Sunday, October 2, 2011

More From Throckmorton on Barton & Unitarianism

Here are two great posts (note I'm cited in both) from Warren Throckmorton on David Barton's claim that the unitarians of the Founding era were "evangelicals."

There is a lot of great primary source material cited. Unitarians of that era believed in something that evangelicals of today could only regard as a cult like heresy. But they were far more biblical and theistic than the UUs of today.

From Jared Sparks' Unitarian miscellany and Christian monitor, circa 1821:

Unitarians believe, that Jesus Christ was a messenger commissioned from heaven to make a revelation, and communicate the will of God to men. They all agree, that he was not God; that he was a distinct being from the Father, and subordinate to him; and that he received from the Father all his power, wisdom, and knowledge. (p. 13)

Although unitarians do not believe Christ to be God, because they think such a doctrine at variance with reason and scripture, yet they believe him to have been authorized and empowered to make a divine revelation to the world. We believe in the divinity of his mission, but not of his person. We consider all he has taught as coming from God; we receive his commands, and rely on his promises, as the commands and promises of God. In his miracles we see the power of God; in his doctrines and precepts we behold the wisdom of God; and in his life and character we see a bright display of every divine virtue. ...


Angie Van De Merwe said...

What is your purpose in sharing this information, besides to clarify and rectify the mis-guided teaching of evangelicals? And what of the UUs, are they not guided by humanitarian concern? Why would you seem to dismiss them, as irrelavant today? or was your intent to make the distinction between yesterday's Unitarian and today's Unitarian Universalist?

Are you suggesting that UU's have gone too far in dismissing a particular "God" image? it that the point, i.e. the Jesus ministry? And this is a way to get evangelicals to buy into a "social gospel", and correcting ignorance at the same time?

Jonathan Rowe said...


One purpose is because Jefferson, J. Adams, and Franklin were self conscious "unitarians". I think Washington and Madison were as well (but admittedly, the evidence is less clear). And lots of other important but lesser well known Founders or influential related figures (from Mayhew, to Priestly to Story to Marshall) were unitarians.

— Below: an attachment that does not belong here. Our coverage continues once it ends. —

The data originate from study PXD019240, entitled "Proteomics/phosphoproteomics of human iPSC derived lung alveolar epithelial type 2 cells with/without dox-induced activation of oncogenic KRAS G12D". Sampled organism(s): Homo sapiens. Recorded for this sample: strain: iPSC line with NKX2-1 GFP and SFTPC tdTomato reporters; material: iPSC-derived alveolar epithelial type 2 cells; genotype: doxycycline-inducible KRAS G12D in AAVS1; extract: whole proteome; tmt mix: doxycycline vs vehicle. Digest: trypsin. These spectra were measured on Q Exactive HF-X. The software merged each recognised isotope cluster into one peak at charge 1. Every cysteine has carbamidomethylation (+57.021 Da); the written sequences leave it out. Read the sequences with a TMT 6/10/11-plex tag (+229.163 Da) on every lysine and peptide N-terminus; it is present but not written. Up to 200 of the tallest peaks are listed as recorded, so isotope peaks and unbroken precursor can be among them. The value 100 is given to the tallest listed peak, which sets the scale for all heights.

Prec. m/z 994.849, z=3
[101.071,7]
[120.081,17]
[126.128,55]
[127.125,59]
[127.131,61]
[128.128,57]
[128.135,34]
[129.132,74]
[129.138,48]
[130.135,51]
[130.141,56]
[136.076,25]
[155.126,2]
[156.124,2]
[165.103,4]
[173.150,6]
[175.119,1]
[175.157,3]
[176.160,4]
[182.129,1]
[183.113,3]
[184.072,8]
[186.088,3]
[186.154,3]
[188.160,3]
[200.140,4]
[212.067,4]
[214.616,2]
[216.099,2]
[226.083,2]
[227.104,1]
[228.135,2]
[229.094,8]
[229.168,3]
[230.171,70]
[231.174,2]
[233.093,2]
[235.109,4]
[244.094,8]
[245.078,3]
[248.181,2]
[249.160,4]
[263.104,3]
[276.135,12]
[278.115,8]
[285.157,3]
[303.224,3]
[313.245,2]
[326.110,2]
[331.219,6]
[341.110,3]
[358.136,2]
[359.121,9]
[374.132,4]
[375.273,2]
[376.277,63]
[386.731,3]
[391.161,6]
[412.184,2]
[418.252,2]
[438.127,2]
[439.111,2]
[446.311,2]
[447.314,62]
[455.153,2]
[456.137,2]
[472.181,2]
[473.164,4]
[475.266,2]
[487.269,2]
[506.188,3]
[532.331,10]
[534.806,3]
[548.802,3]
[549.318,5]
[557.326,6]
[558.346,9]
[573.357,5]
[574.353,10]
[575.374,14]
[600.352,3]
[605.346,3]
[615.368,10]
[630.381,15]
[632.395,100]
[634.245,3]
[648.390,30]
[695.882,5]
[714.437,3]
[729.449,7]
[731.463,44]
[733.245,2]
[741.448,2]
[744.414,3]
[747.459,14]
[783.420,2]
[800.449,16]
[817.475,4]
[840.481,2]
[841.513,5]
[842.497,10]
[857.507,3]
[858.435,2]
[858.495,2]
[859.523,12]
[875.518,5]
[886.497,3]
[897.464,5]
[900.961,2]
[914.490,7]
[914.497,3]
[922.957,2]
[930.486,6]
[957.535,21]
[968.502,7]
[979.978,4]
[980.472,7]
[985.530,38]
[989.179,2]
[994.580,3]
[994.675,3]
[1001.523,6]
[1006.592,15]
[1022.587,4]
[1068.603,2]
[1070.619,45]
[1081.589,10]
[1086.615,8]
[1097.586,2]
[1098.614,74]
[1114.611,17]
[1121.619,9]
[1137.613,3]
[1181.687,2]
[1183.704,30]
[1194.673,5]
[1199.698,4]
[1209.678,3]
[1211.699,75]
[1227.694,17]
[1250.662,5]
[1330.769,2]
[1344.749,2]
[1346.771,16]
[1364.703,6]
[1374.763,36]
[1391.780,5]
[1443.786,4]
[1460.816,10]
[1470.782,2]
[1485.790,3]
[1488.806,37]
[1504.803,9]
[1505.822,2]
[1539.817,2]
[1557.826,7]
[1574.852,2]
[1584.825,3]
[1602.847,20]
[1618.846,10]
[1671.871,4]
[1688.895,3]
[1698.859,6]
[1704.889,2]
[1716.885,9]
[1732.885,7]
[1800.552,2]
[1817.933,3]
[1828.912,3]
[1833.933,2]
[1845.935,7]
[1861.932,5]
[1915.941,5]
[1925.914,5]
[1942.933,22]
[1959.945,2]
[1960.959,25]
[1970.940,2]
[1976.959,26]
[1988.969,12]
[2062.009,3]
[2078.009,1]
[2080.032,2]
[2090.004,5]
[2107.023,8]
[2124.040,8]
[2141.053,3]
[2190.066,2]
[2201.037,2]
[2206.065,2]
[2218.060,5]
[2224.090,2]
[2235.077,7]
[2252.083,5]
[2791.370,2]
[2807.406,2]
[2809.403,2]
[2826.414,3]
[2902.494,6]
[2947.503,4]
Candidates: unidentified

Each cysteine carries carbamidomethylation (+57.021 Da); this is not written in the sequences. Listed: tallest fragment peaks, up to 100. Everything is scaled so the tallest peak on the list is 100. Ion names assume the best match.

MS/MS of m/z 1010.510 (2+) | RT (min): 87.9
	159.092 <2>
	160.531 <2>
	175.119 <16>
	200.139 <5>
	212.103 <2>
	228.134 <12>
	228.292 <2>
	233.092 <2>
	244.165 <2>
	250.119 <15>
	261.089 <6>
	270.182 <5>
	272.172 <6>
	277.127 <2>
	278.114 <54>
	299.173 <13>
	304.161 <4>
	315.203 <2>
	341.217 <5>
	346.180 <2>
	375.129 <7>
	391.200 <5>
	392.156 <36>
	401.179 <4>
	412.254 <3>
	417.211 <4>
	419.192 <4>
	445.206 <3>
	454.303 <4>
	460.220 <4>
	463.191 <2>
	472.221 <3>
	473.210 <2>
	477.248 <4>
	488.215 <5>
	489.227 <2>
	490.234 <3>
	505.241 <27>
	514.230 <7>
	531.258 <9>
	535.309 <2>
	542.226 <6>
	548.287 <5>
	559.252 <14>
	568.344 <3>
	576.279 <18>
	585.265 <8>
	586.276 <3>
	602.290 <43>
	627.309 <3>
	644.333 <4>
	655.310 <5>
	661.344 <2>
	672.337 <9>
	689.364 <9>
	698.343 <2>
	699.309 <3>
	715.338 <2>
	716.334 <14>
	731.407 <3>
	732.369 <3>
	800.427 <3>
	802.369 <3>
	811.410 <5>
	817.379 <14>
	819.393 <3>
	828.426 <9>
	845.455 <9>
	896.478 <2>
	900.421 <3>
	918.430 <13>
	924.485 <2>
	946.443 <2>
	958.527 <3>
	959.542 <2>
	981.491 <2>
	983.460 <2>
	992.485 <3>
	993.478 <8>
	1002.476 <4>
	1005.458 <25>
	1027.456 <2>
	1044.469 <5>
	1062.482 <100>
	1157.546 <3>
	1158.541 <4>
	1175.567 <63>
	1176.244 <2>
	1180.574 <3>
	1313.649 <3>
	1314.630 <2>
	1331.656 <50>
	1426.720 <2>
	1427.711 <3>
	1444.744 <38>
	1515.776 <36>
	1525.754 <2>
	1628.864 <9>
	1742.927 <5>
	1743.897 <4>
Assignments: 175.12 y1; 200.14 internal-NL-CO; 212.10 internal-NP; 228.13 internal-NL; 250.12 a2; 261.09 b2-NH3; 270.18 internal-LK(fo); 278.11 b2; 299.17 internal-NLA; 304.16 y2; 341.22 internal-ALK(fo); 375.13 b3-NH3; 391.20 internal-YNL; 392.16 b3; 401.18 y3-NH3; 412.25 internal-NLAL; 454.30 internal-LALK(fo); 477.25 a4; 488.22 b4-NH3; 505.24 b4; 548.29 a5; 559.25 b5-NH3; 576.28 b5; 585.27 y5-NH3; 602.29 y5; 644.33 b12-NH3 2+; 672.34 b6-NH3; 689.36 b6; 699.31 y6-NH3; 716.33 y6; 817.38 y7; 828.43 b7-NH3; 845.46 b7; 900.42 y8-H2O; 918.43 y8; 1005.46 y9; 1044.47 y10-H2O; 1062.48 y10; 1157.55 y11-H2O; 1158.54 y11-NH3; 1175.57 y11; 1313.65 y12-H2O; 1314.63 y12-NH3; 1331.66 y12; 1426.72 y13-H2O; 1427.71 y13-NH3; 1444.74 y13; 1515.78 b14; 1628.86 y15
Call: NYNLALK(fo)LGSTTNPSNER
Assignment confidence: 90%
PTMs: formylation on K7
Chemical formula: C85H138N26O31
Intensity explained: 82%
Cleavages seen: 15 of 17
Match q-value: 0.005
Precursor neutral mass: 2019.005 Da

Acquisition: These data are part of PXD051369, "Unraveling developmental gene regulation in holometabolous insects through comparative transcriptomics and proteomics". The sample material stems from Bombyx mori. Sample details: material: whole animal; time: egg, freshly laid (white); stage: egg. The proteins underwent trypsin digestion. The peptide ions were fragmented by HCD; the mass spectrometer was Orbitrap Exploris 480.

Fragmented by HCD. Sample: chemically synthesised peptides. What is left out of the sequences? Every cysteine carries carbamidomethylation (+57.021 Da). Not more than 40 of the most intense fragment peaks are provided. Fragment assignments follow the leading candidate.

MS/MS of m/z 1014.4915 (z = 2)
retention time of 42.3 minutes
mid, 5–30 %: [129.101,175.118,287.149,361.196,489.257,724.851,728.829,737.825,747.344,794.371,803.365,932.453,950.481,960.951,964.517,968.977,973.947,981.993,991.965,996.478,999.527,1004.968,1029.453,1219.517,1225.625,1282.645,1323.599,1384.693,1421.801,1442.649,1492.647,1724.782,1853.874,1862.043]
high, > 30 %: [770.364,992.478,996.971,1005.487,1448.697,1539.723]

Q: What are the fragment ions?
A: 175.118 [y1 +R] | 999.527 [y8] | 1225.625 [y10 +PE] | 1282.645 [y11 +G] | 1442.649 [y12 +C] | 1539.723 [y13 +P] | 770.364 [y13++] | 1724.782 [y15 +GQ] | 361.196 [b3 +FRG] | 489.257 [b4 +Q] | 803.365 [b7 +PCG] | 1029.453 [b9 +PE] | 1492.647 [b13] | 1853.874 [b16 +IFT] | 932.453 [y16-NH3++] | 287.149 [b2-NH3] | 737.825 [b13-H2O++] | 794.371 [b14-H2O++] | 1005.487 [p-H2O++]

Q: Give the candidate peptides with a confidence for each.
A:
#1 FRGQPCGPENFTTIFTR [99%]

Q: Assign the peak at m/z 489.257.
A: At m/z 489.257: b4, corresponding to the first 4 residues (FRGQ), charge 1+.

So I want to clarify what it was they believed.

One thing I've noticed is when I inform folks of the unitarian dynamic who aren't well studied in the literature, they automatically associate that term with today's UUs.

I think both Barton and Throckmorton, in their own ways are trying to clarify the Truth there. Throckmorton gets it more than Barton.

Jonathan Rowe said...

Angie: Also I'm not trying to dismiss UUs of today as irrelevant. I think they do a lot of good work. And I'm open to their claim to the mantle of Founding era unitarianism. I just see them as less necessarily "theistic" than the unitarians and universalists (and uus) of the Founding era were. Charles Chauncy or John Adams were Christian-unitarian-universalists. Are today's UU's "Christian" in a way that Chauncy and Adams were? It's an interesting question to which I don't have the answer. They are arguably less "Christian".

Tom Van Dyke said...

And I'm open to their claim to the mantle of Founding era unitarianism.

Some modern UUs make that claim, but mostly they have legal possession of their churches after a schism in the 1800s. The joke in New England is that the Congregationalists kept the faith, the Unitarians got the furniture.

From the official UU site:
Atheists are people who do not believe in a god, while Agnostics are people who think that we cannot know whether a god exists. Both groups are welcome in Unitarian Universalism.

Today, a significant proportion of Unitarian Universalists do not believe in any type of god.